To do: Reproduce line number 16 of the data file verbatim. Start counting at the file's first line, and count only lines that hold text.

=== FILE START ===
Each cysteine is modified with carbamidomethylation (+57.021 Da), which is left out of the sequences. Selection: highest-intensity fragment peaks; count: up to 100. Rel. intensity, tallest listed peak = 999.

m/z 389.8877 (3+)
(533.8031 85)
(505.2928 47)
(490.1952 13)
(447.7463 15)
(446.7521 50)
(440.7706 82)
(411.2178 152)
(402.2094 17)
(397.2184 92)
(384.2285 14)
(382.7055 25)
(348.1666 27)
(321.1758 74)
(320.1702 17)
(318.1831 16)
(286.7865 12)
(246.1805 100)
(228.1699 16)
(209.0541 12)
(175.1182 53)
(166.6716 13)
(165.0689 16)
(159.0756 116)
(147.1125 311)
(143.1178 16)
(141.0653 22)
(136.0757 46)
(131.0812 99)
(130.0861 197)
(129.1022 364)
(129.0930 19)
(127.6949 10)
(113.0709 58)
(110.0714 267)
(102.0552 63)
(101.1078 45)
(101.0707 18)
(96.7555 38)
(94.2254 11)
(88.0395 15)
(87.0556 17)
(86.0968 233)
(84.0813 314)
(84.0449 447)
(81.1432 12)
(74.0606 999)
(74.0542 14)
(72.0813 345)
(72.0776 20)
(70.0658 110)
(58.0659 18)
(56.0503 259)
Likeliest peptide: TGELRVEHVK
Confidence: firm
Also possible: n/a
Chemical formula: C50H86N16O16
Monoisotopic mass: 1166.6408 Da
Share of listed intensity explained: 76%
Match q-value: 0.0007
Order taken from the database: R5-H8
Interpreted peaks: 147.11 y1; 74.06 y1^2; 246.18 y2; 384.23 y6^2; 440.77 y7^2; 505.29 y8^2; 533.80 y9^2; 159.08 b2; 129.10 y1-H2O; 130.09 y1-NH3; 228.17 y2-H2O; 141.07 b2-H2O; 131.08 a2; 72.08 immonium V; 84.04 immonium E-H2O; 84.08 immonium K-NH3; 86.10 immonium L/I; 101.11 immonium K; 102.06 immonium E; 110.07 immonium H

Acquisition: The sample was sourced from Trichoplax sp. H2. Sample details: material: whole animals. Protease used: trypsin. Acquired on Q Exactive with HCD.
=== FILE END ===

(320.1702 17)